Pet Project

Gregory Popovich saves animals and makes them into stars

Gregory Popovich says he’s not the star of his own show — the one that has his name in the title. It’s all about the pets, he says, because pets are more interesting than humans. And in today’s pets-are-people culture, there is no shortage of pet owners out there who would agree with him.

“The animals are the stars of the show. The humans are more like the chorus backing them up, ” says Popovich, having just wrapped up a children’s show earlier this week in Seattle and on his way to Portland.

Popovich came to the United States from the Soviet Union in 1990 with the circus in his bloodstream. He’s the fourth generation of his family to make a living under the big top and, his Russian accent still very much thick, now performs a residence showcase at the V Theater inside of Las Vegas’ Planet Hollywood hotel. Since he was a young boy, animals have always been around. At many times in his life, he preferred the company of animals to that of other people.

For about two weeks each year, though, Popovich, now 47, takes the Popovich Comedy Pet Theater on the road. Doing so is a circus in and of itself, requiring Popovich and his team to transport the more than 10 cats, 15 dogs and handful of other geese, mice and birds that also appear in the show.

Having been featured on the Tonight Show and Late Night with David Letterman, in addition to other programs, including but not limited to The Jerry Springer Show, Popovich has his act dialed in after all these years. But he insists it’s not pet tricks. Rather, he calls it “theater,” as the animals react to him and the rest of the human cast, giving the show more of a fluid structure instead of merely a series of stunts.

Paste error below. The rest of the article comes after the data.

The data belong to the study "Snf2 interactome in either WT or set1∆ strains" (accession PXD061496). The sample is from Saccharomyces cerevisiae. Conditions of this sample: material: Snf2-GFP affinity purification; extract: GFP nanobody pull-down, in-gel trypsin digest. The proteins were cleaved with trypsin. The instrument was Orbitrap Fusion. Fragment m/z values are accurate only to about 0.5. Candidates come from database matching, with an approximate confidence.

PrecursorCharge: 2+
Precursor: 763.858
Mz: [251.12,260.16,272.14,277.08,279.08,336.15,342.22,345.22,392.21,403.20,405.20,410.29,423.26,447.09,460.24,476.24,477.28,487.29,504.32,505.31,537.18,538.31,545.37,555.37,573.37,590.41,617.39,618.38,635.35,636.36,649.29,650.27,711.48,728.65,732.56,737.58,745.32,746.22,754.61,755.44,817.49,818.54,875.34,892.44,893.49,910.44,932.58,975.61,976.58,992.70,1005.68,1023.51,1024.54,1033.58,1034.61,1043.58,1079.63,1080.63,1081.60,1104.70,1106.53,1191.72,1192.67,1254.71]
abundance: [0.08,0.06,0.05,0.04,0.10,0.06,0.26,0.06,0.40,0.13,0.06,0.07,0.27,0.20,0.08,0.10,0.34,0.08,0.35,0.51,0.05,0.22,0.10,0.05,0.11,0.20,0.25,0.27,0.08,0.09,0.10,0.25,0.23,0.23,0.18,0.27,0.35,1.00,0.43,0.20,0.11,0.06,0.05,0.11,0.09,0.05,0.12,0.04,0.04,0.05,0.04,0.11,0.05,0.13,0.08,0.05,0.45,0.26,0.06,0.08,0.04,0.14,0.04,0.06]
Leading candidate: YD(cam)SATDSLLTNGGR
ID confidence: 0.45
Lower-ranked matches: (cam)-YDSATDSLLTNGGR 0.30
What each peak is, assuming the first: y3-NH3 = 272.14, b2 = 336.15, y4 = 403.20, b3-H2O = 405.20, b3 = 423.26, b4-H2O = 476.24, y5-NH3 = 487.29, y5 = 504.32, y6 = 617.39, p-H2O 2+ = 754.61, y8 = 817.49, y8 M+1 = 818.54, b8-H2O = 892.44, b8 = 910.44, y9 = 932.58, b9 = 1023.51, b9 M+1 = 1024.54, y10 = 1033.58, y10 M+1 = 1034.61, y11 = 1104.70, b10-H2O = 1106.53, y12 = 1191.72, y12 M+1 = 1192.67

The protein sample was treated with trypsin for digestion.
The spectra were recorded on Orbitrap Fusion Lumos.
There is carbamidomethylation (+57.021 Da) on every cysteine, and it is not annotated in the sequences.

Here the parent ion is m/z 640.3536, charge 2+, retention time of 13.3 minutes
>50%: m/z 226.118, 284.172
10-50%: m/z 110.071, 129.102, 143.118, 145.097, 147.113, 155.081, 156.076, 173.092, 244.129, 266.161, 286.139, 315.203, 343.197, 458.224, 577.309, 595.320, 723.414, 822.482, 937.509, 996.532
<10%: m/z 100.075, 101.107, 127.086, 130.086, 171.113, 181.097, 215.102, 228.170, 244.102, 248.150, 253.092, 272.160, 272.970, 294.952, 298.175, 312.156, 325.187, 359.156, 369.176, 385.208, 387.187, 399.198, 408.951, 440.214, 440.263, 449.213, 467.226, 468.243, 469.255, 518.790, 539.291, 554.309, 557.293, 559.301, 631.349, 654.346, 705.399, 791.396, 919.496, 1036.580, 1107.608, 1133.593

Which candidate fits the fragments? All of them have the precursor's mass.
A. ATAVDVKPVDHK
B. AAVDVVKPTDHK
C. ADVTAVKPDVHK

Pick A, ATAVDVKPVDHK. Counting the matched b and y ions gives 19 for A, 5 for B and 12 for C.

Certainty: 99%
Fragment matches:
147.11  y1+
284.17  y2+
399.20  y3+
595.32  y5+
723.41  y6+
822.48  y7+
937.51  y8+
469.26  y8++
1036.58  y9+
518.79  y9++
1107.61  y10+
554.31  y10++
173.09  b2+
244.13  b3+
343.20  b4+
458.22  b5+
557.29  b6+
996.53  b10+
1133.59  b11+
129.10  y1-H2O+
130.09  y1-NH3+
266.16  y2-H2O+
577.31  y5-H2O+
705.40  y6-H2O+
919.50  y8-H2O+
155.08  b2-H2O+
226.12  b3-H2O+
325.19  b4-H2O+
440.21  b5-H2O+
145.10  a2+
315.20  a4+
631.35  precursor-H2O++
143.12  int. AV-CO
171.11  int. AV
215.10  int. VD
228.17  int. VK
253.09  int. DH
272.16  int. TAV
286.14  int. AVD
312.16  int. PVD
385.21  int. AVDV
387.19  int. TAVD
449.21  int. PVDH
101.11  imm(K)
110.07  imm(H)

There’s a storyline that runs through the show about a homeless circus clown (played by Popovich) who teams up with homeless animals. And homeless animals have more than just that to do with the show.

All of the dogs and cats in the show were rescued from animal shelters. Popovich lets people know this and, without being preachy, he says, encourages them to consider adopting an animal.

“My main message from the show is that [the animals] are from a shelter. If someone is thinking about having a pet, they’ll take their first visit to a shelter,” says Popovich. “If people visit the shelter after the show, I’ve accomplished something.”

This seemingly bizarre — yet wildly popular — circus never really stops for Popovich. All his castmates live with him at his family’s spacious Las Vegas home. This means he has more than 30 pets, so many that he had to build two small houses in his backyard. One for the cats and another for the dogs, because, remember, pets are people, too.

For anyone else, having so much of their life devoted to 30-plus animals would earn them a spot on a TLC reality show, but for Popovich, this is a career. And in the long run, he’d rather be hanging with his pets, anyway.

“I’ve always felt like communication with animals is easier than communication with humans,” he says. 

The World Famous Popovich Comedy Pet Theater • Fri, Dec. 14 at 7:30 pm and Sat, Dec. 15 at 11 am • Fri tickets: $22/adults, $10/kids under 12, $15/groups of 10; Sat tickets: $22/adults, $7/kids under 12, $11/groups of 10 • Bing Crosby Theater • 901 W. Sprague Ave. •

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About The Author

Mike Bookey

Mike Bookey is the culture editor for The Inlander. He previously held the same position at The Source Weekly in Bend, Ore.